|COVID-19 Update: The John T. Gorman Foundation is curating a list of resources, emerging best practices, and innovative ideas from across the country to help local organizations serve vulnerable Mainers during the coronavirus outbreak. To access those resources, visit www.jtgfoundation.org/resources/covid-19 or enter Covid-19 in the keyword search. Those results can be further focused by using the “Filter by” menu above to filter by population type (Young Children, Older Youth, Families, and Seniors) or by clicking the following links: childcare, education, food security, housing, rural areas, and workforce.|
The John T. Gorman Foundation strives to be data-driven and results based and seeks to promote information and ideas that advance greater understanding of issues related to our mission and priorities. In our effort to promote these values, we offer these research and best practice resources collected from reputable sources across the country. The library also includes briefs and reports the Foundation has commissioned or supported, a listing of which can be found here.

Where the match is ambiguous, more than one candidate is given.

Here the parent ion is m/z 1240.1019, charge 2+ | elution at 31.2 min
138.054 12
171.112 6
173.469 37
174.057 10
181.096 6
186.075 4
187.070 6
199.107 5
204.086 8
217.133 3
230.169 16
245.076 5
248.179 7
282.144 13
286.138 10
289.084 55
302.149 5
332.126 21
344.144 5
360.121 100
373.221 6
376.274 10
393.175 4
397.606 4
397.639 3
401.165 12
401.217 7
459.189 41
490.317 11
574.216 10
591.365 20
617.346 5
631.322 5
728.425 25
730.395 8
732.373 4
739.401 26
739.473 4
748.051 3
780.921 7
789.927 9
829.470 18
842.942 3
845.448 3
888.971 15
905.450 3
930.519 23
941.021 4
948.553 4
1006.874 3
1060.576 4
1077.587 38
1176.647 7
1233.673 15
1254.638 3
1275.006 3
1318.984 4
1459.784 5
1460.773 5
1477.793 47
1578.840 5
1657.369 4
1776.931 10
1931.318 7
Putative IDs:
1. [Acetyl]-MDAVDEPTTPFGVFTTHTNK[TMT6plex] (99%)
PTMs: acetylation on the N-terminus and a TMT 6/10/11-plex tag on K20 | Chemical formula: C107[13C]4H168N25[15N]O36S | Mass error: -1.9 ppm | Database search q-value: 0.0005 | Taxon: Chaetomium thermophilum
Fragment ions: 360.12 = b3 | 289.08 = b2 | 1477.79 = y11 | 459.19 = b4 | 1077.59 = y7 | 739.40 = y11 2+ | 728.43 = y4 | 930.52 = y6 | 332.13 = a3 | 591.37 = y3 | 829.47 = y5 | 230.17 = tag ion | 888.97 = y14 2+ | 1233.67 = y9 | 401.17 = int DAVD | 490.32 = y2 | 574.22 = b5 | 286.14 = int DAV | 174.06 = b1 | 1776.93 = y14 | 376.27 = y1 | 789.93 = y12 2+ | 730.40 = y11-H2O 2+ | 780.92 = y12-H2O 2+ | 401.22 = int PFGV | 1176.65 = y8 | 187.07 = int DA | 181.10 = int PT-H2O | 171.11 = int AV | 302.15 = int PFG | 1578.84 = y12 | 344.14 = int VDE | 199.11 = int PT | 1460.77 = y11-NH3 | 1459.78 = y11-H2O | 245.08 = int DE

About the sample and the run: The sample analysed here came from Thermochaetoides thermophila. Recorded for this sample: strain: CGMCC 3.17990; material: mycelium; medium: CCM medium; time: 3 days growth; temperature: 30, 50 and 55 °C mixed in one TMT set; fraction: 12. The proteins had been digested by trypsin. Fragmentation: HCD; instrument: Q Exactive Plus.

Women are advancing in the workplace, but women of color still lag behind
October 20, 2021 – General –Race and gender continue to create divergent and uneven outcomes for women of all races and for men of color. This is particularly evident in the underrepresentation and experiences of women employed in professional occupations. An oft-cited statistic, for instance, reveals that as a result of factors including, but not limited to, motherhood penalties, gender discrimination, and occupational segregation, women make 79 cents for every dollar men earn. But Black women earn only 64 cents on the dollar, and for Latinas it is a dismal 54 cents. As it was in the early 20th century, women of color continue to experience occupational and economic disadvantages that reflect the ways both race and gender affect their work experiences. #workforce #racialequity